Beyond actually getting the degree, figuring out what you want to do with your MLS or MLIS can be a difficult question to answer. And, as Kristi Chadwick recently illustrated, the answer may change over time. Volunteering is a good way to “try before you buy” and find out what aspects of librarianship do (or don’t) appeal. I realize that some libraries have union rules that prevent the staff from taking on volunteers to do librarian-level work, or that exclude volunteers completely. However, a volunteer job can help you gain experience in libraries, no matter what kind of work you end up doing for the organization. In a time when getting an honest-to-goodness full-time library job can be very difficult, volunteering may also help build job experience and professional connections. If you leave yourself open to any kind of library and any kind of work, you’ll likely be able to find a volunteer opportunity.
When I first decided I wanted to pursue a career in librarianship, I had very little in the way of actual experience working in a library. In high school, I spent a chunk of time volunteering for the Salt Lake City Public Library (before it moved into its snazzy new digs), where I processed books and eavesdropped on the gossip in what I realize in hindsight must have been the Tech Services department. I got really good at wrangling those sticky covers smoothly on to paperback books. While I was pursuing my Master’s degree in English Literature, I also held a part-time job shelving books at the University of Wisconsin-Madison library.
Five years and several administrative jobs later, I decided to apply to library school. I didn’t really know what I wanted to do, and the constraints of my job meant that I was taking a random variety of courses with very little direction. I went home for the summer and volunteered at the University of Utah library, putting dust jackets on books for the Preservation Department. I learned how to encapsulate maps and other documents and how to use book tape to carefully piece pages together before I did so. I read some fascinating articles from the 1930s and 1940s.
Then that fall, I got my first library job, as a reference librarian at a public library. The job was only part-time, and I still didn’t know exactly what I wanted to do, so took advantage of my free time and answered a call for volunteers at my local elementary school library. Again I found myself processing books—the average copyright date of the collection was somewhere in the 1970s, and the librarian had been purchasing widely at book sales and bookstores in order to add items that students might actually want to read. I also helped her weed the collection, and found myself with an ideal subject for study when it came time to do a collection development assignment in my Young Adult literature course.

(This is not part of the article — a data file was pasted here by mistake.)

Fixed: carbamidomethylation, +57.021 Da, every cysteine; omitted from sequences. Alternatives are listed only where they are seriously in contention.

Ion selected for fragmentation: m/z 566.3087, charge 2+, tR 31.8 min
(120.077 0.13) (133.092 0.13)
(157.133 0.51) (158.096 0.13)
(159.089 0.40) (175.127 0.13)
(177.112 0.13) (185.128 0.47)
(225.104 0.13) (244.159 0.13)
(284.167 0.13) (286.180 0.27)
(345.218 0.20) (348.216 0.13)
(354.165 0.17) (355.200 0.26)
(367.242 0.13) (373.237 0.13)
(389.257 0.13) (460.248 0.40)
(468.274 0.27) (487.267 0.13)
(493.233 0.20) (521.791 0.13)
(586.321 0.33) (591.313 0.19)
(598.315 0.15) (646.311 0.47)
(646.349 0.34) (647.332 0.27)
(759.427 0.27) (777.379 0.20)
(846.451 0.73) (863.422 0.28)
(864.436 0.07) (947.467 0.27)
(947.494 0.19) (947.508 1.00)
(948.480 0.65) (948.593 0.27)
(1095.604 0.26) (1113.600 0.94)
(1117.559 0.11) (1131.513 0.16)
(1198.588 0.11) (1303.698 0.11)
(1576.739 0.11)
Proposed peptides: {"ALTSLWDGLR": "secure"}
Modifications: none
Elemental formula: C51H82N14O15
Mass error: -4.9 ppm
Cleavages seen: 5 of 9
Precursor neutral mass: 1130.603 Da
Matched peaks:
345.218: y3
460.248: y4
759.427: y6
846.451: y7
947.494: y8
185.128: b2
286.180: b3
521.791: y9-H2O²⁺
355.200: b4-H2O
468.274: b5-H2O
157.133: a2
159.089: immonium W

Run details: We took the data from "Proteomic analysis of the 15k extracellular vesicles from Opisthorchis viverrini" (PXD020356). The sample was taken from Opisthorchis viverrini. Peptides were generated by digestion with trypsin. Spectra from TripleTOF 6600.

As graduation drew near and I started to worry about getting a full-time job, I was happy that I had spent time working in school, public, and academic libraries—although I hadn’t gotten paid for most of it. Even if I never used the hands-on experience I’d acquired processing materials, I felt that I had inside information on how those libraries functioned, what kind of items they housed, and some of the different jobs that I could have if I was ever lucky enough to be hired by someone. When I did get hired, as a full-time reference librarian, I felt that I’d done the best I could to explore my options and felt confident that I was making the right choice.
This suggestion may seem laughable to those of us with full-time jobs, but working in a library does not exclude you from volunteering for a different organization. Even if you feel like you have the job you want, you could, for example, offer your skills as a board member for your local public library. Consider it another form of professional development.
Anna Mickelsen is a reference librarian in Springfield, MA, where she answers patrons' questions, manages both fiction and nonfiction collections, and teaches computer classes. In her spare time, she blogs about collection development at Collection Reflection and shares her library experiences on Twitter (username: @helgagrace). This is her second guest post for this blog. Her previous piece is “Take a Hike.”